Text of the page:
We hear a lot about Photoshop being used to make models impossibly thin, or remove every sign of wrinkles from someone’s face. Photoshop is no longer the day-to-day photo adjustment app (that’s Lightroom’s job); but it is an invaluable tool for a certain type of photo related work: masking and compositing.
The image below shows the before and after versions of an image. Clearly the before was shot for graphic design use, as it lacks the foreground element to make it a final image in its own right. However, that’s exactly what’s needed to create the type of commercial image required to advertise this gelato cart business.
This type of image makes it possible to create business cards, brochures, and websites before the cart is actually available. In fact, the “Photoshopping” of the cart into the scene is not the only digital trickery here; the cart does not actually exist, it is a rendering produced prior to building the cart for final okay of paint color and graphics.
If the final image below leaves you hungering for gelato, and you are looking to hire such a cart for a special occasion in the Miami area, contact firstname.lastname@example.org, and inquire about availability. Buon appetito!
There are few ways to get more smiles, or more attention, than images of amusing signs. This can range from intentionally witty ones, to signs with poor grammar, to signs that seem normal in one location, but very odd to those from other places, to unintentional placement of signs. Stock up!
Numbers are in constant demand for graphics, articles, blog posts, and even book covers. Take the time to start an interesting numbers series, and remain on the lookout as you shoot, for additions to the series. Interesting numbers shots will be amoungst the most popular of your stock images with writers, graphic designers, illustrators, and bloggers. Consider creating multiple series, depending on colors, or locations of numbers within your images. Include plenty of context, and let the designers crop as desired.
As an architectural photographer, it is easy to focus on images of empty buildings and silent streets. Such shots may well serve many purposes best. But it is also important to shoot images containing people. This adds scale, interest and, well… life. The image at the bottom below was recently used to discuss lighting for narrow streetscapes. The image above it is all of that, plus an overflowing helping of life. A wine tasting taking place in the same street a month later offered this opportunity to contrast the empty and the full. Each serves a different purpose, and each would speak to a different image purchaser. Just add life, plus appropriate keywords, et voila!
Colors make an image sing. Color relationships make an image harmonize. The image below has a powerful border of teal, from the paint on the wall behind the mirror, which makes a strong warm/cool color relationship with the gold of the mirror frame. But the further relationships of the gold of the mirror frame to the similar gold in the painting frame in the reflection, and the wood tones of the frame relating to the wood in the reflection, tie the layers of the image together.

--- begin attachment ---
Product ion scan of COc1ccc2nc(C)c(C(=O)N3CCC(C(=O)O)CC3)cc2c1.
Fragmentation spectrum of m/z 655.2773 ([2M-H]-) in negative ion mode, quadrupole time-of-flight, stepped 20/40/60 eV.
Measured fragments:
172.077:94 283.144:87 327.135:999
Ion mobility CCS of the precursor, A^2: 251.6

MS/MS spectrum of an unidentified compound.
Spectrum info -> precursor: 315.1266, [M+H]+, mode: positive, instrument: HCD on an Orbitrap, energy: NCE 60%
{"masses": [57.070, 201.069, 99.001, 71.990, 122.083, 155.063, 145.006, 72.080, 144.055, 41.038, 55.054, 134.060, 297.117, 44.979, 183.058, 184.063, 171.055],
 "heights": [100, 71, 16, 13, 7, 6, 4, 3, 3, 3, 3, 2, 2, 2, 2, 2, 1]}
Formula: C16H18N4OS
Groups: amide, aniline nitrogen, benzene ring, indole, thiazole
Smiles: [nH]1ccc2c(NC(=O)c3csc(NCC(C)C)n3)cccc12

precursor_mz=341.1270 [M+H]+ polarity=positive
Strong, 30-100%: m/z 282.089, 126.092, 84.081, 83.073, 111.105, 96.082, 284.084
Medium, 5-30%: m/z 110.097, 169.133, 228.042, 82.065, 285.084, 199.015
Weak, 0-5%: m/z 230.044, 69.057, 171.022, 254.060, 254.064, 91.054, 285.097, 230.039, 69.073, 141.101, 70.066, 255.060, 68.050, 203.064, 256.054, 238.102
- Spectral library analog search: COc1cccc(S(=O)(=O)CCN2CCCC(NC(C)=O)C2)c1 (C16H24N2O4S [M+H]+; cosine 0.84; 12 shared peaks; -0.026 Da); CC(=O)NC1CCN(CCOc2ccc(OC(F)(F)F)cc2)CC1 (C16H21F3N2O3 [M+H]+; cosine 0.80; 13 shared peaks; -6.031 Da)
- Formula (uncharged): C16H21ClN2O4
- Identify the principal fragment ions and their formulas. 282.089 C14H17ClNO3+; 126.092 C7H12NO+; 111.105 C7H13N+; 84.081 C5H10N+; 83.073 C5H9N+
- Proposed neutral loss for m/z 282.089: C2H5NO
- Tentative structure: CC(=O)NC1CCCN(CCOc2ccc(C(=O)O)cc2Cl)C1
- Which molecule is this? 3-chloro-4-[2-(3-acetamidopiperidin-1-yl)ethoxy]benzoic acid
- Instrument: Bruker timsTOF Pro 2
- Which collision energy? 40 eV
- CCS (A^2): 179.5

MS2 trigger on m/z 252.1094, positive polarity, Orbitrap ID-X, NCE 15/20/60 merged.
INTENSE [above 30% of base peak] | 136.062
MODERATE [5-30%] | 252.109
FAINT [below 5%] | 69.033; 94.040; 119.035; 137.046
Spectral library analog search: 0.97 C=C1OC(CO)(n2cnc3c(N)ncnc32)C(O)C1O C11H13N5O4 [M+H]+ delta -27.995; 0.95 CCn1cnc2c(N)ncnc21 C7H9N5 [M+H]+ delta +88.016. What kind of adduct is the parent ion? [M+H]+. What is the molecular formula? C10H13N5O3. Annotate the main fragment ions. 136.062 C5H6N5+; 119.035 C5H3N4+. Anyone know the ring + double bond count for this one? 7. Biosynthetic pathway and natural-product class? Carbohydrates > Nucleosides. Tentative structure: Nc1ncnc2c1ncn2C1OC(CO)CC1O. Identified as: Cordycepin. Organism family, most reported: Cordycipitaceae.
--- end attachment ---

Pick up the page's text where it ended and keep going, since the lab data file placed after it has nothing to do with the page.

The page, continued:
Fountains are designed to please the eye, but they often produce disappointing images when shot during the day. However, many are dramatically lit at night, and are better isolated from their background in the dark.
There are basically two types of fountain shots. One type has a pleasing soft blur from the water motion, which require a long exposure, and thus a tripod; this type of shot is excellent for including both the fountain, and a lot of detail about other elements in the image, such as architecture in the background. The other type of image is ones that have sharp water detail. Digital cameras have improved to the point that a tripod not actually necessary for the freeze-motion fountain shots; after all, to freeze the water, the shutter speed much be quite fast, making hand-held shooting possible, though multiple shots are a good idea, so that the steadiest shot can be selected.
The shot below is a handheld image of a fountain in Zurich, with lots of very satisfying frozen water detail. The image was actually darkened a bit from the default RAW settings, to reduce the emphasis on the background, and noise in the darks. With the latest DSLRs, there would be even less dark noise, and other processing options opening up the background further would be possible.
Colors can add power and meaning to images. Color relationships are part of these effects. When an entire image is of one object, the color coordination was taken care of by the designer of that object. But when various elements in the real world form unintended color relationships, its a great chance for the photographer to step in, and manipulate color.
In the image below, the red, white, and blue motif of the trolley is a given. But the coincidence of it stopping at a traffic light behind the red and blue scooters was an opportunity not to be missed. The only question was whether there was enough time to pull out an iPhone, open the Photo app, and compose an image before the light changed. Once that was accomplished, a bit of color coordinating in Photoshop, to enhance the relationship between the various reds and blues in the image, completed the process.